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The Big Short: Inside the Doomsday Machine Paperback – February 1, 2011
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Copyright © Reed Business Information, a division of Reed Elsevier Inc. All rights reserved. --This text refers to the Audio CD edition.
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Top Customer Reviews
In a sense, this book is similar to Moneyball in that Lewis tells his story by following a host of characters that most of us have never heard of--people like Steve Eisman (the closest thing to a main character in the book), Vincent Daniel, Michael Burry, Greg Lippmann, Gene Park, Howie Hubler and others.
How informative is the book? Well, it may seem that Lewis has his work cut out for himself, since the events of the recent financial crisis are already well known. More than that, lots of people have their minds made up concerning who the perps of the last few years are--banks and their aggressive managers, "shadow banks" and their even more aggressive managers, hedge funds, credit default swaps, mortgage brokers, the ratings agencies, Fannie Mae and Freddie Mac, the Fed's monetary policy, various federal regulators, short sellers, politicians who over-pushed home ownership, a sensationalist media, the American public that overextending itself with excessive borrowing (or that lied in order to get home loans), housing speculators, etc. The list goes on--and on. Okay, so you already know this.Read more ›
The cast of characters in Lewis's highly readable chronicle of the collapse (and what led to it) includes a misanthropic former medical resident, a money manager who saw himself as Spider-Man, and a pair of men in their thirties who started with $110,00 in a Schwab account they managed from a backyard shed in Berkeley, California. "Each filled a hole," Lewis writes. "Each supplied a missing insight, an attitude to risk which, if more prevalent, might have prevented the catastrophe."
Ever since he left Salomon Brothers to write Liar's Poker, the classic 1989 account of his years as a bond salesman, Lewis has been waiting for a day of reckoning. Little did he realize that the Wall Street he once knew now seems quaint. By 2007, it had morphed into a financial Frankenstein, a "black box" filled with hidden risks on complicated bets that could destroy its creators, but only if the government allowed it to do so.Read more ›
So what did I really think of the book? Well, Lewis should be commended for writing a book on the 2008 financial crisis from the most unique perspective thus far. Rather than focus on the major characters that a plethora of other books have focused on (Paulson, Bernanke, Geithner, etc.), Lewis tells his story using some extremely obscure characters as his lead actors: A handful of hedge fund managers who made massive bets against the subprime industry (and by hedge fund managers, I am not referring to high profile, well-known hedgies; I am talking about very, very minor players).Read more ›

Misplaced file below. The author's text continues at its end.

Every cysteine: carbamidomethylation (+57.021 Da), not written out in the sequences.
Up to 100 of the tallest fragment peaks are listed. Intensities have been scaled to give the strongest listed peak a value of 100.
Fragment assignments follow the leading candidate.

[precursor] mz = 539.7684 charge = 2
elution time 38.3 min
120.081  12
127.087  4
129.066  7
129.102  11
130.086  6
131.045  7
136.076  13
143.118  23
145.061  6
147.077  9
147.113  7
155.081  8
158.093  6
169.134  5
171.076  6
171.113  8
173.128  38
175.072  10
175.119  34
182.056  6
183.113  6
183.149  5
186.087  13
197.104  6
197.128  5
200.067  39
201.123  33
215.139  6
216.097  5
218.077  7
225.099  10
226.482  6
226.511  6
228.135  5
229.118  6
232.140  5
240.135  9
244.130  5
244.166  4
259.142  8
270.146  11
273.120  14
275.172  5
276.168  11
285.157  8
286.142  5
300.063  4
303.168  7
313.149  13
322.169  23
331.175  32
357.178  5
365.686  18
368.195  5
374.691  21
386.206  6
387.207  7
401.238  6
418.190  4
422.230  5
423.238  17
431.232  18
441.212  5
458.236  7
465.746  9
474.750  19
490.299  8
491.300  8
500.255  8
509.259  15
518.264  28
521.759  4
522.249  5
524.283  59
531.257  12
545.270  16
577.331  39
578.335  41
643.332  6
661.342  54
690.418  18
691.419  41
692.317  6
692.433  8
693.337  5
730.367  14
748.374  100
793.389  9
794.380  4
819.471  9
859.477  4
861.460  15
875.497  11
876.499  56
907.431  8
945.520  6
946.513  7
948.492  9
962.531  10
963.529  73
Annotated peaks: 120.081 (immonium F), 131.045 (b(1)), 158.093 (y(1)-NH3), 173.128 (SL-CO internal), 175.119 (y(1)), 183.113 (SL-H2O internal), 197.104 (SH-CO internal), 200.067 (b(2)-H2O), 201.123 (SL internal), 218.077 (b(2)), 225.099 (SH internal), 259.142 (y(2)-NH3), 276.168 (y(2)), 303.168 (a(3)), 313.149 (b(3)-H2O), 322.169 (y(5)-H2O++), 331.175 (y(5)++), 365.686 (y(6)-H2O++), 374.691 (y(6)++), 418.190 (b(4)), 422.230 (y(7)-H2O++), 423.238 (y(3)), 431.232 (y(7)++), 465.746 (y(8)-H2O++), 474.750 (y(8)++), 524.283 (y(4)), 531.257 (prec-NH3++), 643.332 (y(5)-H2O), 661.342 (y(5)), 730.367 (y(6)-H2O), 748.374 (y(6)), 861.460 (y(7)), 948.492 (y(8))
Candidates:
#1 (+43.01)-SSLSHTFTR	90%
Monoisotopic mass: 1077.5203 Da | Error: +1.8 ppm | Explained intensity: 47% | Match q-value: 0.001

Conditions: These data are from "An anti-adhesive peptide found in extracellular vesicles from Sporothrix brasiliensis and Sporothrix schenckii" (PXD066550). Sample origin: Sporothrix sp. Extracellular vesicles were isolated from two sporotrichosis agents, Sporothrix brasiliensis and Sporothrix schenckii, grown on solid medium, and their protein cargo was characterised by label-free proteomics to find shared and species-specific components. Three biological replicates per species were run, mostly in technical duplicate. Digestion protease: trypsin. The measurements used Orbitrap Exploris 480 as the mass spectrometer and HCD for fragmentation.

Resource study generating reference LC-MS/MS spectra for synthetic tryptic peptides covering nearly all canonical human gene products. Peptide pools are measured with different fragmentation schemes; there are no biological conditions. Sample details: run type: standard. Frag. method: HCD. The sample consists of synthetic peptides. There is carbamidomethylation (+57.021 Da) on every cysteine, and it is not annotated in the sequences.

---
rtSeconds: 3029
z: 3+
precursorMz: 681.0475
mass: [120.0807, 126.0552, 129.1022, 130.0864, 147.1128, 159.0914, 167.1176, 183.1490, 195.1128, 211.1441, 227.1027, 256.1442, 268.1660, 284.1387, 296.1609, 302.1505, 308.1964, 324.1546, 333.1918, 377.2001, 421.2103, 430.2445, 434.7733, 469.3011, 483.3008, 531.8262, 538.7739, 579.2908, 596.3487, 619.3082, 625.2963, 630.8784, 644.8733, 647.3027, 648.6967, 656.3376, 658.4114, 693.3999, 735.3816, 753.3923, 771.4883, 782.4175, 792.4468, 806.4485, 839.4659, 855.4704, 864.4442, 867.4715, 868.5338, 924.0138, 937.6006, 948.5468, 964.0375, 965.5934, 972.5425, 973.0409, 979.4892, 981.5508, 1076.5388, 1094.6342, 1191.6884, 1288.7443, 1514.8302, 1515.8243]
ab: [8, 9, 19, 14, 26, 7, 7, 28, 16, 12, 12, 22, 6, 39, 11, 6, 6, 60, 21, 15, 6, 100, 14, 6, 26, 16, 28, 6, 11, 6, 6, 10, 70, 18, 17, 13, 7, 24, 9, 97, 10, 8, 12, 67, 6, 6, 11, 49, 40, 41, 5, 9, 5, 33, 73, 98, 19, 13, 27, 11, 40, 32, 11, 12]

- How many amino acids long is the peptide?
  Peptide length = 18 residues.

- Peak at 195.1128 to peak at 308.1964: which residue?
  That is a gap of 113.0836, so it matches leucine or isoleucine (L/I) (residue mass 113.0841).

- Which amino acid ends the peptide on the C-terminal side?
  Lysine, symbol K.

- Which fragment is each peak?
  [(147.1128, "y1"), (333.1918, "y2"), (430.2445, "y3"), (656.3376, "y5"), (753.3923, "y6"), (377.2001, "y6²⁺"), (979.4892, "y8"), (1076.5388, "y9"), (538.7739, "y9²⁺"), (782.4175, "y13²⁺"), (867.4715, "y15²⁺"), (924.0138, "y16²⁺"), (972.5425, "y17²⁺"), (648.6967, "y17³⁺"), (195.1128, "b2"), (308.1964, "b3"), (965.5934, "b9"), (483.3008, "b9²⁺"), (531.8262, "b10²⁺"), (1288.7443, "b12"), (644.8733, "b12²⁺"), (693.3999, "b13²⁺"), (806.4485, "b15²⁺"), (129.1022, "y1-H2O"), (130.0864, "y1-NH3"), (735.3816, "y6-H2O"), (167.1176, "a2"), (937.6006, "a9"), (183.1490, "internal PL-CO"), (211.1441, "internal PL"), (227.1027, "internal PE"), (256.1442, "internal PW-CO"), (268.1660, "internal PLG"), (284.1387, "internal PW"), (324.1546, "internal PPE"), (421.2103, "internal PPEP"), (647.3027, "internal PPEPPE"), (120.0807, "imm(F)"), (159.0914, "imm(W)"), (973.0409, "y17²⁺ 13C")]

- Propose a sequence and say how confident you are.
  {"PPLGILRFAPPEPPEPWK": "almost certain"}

Most Recent Customer Reviews
Fantastic book that goes into depth on how and why the MBS/CDO collapse happened. I am curious why some names were kept the same as the book and the movie and others were not. Read morePublished 1 day ago by cblevins
I'm only about a third of the way through the book, but it looks like 5 stars will apply. The information is hard to understand, but Mr. Read morePublished 2 days ago by Philip B.
This book opens with a wave of information about subprime mortgage bonds, and a scattering of individuals who analyzed these bonds and found that they were managed badly and doomed... Read morePublished 2 days ago by S. Davidson
Problem is that Michael Lewis (along with just about everyone else) is just plain wrong. The 2008 Financial Crisis was not caused by sub prime MBS, or CDO's, or deregulation, or... Read morePublished 2 days ago by Charles N. Cranmer
Important book on an important subject that the general public needs to know about: Origins of the great recession, how greedy Wall Street operators made huge profits (and some... Read morePublished 3 days ago by John Doe
Enjoyed following the stories of many of these figures. Much more detail than the movie as expected. Would highly recommend to anyone.Published 4 days ago by Ryan Alsman
Engrossing account of a complex subject. Illuminating peak behind the curtains of a world most are not privy to.Published 4 days ago by T. Hamblin
I thought the book was great. Well written and entertaining. Considerably eye-opening regarding the ignorance of all involved leading up to the subprime mortgage collapse. Read morePublished 5 days ago by Robert Fryer